Researchers have suggested that women may have more adverse effects of vaccination due to the female hormone, estrogen. Estrogen helps activate the body’s immune response to vaccination by encouraging the body to produce more T-cells. The higher number of T-cells produced in women post vaccination may cause a greater number of negative side effects.14
Yale University researchers found that women mounted a stronger T-cell response to infection than men. Accordingly, women may respond to a smaller dose of a vaccine than men, but COVID vaccine trials did not test a lower dose on women, which theoretically may have resulted in fewer side-effects.15
In addition, there has been speculation that chromosomes may play a role in why women suffer more negative side effects to vaccination than men. Men have an X and a Y chromosome while women have two X chromosomes. Abisola Olulade, MD, a family medicine physician explained:
Having that extra X chromosome does lead to increased proteins that are involved in the immune response.16
Women More Likely to Suffer from Thyroid Disease
An article in the Endocrinology Advisor citing research in the Journal of Clinical Endocrinology and Metabolism reports:
Clinicians should be aware of the potential development or exacerbation of autoimmune thyroid disorders in predisposed individuals after exposure to the COVID-19 vaccination.17
Women are more predisposed to suffer from thyroid disease including hypothyroidism, hyperthyroidism, thyroiditis, goiter, nodules, and thyroid cancer than men. In fact, women are 10 times more likely than men to have a problem with their thyroid. One reason for this is that the thyroid and female hormones, such as estrogen, have been linked to thyroid function. The effects of thyroid problems also disproportionally affect women as thyroid disease could affect menstrual periods, force early menopause, cause difficulty in conceiving and result in health problems while pregnant.18 19
Since women are genetically predisposed to be more vulnerable to thyroid disease, taking a COVID vaccine that is known to cause thyroid problems could be more likely to adversely affect women’s health than men’s health.
COVID Vaccine Linked to Menstrual Changes Affecting Women
Women’s menstrual cycles may be adversely affected by COVID vaccines. A peer reviewed study funded by the National Institutes of Health (NIH) and published in the journal Obstetrics & Gynecology found that there was a minor change of less than one day in cycle length for vaccinated women. Kim Makay, MD, a gynecologist at SSM Health said:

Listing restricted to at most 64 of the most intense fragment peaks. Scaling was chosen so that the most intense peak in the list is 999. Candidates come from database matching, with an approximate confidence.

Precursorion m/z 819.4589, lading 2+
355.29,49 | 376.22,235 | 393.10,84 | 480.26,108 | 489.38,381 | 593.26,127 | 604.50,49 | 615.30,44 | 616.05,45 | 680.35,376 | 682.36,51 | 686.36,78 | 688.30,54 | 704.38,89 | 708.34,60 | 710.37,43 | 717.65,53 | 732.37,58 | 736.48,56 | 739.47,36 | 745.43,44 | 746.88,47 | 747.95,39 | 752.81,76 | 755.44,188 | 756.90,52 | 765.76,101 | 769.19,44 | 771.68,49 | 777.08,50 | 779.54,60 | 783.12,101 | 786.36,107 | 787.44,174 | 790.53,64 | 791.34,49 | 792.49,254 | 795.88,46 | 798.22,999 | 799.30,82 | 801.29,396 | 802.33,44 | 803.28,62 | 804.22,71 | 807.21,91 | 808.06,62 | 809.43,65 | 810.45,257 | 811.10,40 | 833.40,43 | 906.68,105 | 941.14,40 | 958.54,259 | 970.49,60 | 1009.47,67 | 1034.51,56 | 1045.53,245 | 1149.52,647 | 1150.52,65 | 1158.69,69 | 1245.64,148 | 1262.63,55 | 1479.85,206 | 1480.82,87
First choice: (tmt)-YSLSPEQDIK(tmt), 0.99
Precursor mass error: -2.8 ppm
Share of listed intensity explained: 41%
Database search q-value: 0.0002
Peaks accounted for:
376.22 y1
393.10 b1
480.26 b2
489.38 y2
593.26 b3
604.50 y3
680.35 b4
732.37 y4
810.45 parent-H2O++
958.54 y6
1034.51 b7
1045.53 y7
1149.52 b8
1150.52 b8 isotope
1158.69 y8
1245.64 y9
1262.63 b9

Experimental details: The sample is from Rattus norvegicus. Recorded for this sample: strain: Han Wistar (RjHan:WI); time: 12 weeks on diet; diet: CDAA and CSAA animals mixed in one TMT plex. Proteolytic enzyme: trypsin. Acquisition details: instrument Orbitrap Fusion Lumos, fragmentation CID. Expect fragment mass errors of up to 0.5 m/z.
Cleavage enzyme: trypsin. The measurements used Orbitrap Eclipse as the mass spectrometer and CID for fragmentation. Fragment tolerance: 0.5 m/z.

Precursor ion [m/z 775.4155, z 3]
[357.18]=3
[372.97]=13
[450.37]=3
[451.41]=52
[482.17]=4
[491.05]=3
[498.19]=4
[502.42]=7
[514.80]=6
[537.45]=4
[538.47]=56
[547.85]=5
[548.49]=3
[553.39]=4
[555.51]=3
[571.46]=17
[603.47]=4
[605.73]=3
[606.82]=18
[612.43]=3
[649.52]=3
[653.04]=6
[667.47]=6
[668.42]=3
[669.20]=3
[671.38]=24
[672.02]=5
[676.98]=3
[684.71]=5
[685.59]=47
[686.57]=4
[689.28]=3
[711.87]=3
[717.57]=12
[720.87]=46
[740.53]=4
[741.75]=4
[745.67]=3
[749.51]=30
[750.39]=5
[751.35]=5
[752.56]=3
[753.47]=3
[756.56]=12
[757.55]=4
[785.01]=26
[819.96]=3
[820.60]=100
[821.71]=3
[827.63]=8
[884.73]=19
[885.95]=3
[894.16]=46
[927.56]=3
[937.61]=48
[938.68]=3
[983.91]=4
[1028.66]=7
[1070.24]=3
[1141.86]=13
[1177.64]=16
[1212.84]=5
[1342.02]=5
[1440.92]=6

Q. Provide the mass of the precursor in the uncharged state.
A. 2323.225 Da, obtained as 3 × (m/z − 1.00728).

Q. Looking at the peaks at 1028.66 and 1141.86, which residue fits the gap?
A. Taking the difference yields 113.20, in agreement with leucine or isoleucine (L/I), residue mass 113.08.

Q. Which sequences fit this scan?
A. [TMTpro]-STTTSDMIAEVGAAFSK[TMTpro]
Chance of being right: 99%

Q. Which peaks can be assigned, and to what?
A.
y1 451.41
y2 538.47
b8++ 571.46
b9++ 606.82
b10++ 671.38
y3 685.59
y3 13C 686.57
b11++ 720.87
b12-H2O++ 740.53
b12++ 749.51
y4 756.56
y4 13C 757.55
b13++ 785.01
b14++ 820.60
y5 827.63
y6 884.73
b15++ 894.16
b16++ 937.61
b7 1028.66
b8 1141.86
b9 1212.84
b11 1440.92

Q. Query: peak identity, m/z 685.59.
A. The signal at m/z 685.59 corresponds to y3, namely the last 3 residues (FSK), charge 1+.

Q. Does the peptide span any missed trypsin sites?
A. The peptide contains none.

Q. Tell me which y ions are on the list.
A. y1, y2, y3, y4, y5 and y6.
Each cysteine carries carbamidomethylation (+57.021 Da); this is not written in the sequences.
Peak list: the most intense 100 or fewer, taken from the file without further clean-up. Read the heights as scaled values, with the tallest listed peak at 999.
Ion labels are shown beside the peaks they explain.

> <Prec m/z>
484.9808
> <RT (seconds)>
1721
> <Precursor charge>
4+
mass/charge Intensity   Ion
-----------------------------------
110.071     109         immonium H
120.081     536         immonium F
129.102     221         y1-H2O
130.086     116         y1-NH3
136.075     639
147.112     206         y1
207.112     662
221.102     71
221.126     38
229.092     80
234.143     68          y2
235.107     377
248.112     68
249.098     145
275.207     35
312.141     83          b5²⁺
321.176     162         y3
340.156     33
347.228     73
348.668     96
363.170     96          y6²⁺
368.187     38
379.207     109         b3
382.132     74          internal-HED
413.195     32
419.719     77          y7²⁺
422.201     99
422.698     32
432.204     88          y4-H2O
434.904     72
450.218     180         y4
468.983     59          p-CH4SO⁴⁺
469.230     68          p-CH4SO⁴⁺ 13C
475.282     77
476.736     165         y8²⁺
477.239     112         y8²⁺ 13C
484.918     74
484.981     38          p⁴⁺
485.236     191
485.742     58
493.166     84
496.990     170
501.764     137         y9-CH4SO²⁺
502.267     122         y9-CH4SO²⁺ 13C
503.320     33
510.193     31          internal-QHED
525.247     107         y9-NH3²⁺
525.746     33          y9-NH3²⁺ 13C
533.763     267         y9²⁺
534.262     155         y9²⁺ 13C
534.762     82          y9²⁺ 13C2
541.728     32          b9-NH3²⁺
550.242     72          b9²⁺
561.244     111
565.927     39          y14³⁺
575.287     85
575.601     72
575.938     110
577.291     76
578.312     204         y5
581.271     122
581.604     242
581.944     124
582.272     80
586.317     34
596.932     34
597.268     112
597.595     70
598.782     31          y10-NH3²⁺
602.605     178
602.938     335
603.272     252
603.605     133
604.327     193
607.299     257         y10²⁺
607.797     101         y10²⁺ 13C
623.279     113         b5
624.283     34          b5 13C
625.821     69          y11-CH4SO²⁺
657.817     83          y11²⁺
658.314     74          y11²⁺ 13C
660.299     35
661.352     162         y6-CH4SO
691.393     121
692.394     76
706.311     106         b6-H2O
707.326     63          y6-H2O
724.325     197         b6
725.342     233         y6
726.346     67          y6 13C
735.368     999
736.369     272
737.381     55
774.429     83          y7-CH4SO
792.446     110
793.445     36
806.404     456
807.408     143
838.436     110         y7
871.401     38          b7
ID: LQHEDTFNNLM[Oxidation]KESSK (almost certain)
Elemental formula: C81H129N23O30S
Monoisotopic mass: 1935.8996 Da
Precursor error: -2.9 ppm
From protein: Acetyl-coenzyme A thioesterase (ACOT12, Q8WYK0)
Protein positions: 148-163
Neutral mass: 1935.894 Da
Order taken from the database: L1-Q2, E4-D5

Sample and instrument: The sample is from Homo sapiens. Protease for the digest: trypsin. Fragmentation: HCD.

The vaccine does impact women’s menstrual cycles. The vaccine has an impact on the body, especially when it’s first given; that impact can be stressful, that stress can impact the internal clock a woman has.20 21
A recent study found that women who had received a COVID shot were more likely to experience increased menstrual bleeding than women who did not get the shot. The study, which looked at 7,401 vaccinated and 2,154 unvaccinated women, showed that 40 out of 1,000 vaccinated women had an increase in menstrual bleeding. Alison Edelman, MD, physician-scientist at Oregon Health and Science University, cautioned:
Menstruation is a routine bodily function and a key indicator of overall health, so it’s crucial that we understand the scope of this issue among the global population.22
A vaccine safety update published in November 2022 found that there were 9,000 cases of heavy menstrual bleeding post mRNA COVID shots across the world.23
In September 2022, researchers examining VAERS data noticed significantly greater numbers of pregnancy and menstrual abnormalities after receiving COVID shots. A worldwide moratorium on vaccinating pregnant women with the shot was advised pending further safety trials.24
Women’s Health Complaints More Likely to Be Ignored by Doctors
Besides having more adverse reactions to vaccination, women are more likely than men to have their health complaints dismissed by doctors. There is a long history in medicine of women’s health complaints being taken less seriously by medical doctors and women being less likely to receive prompt and adequate treatment than men.25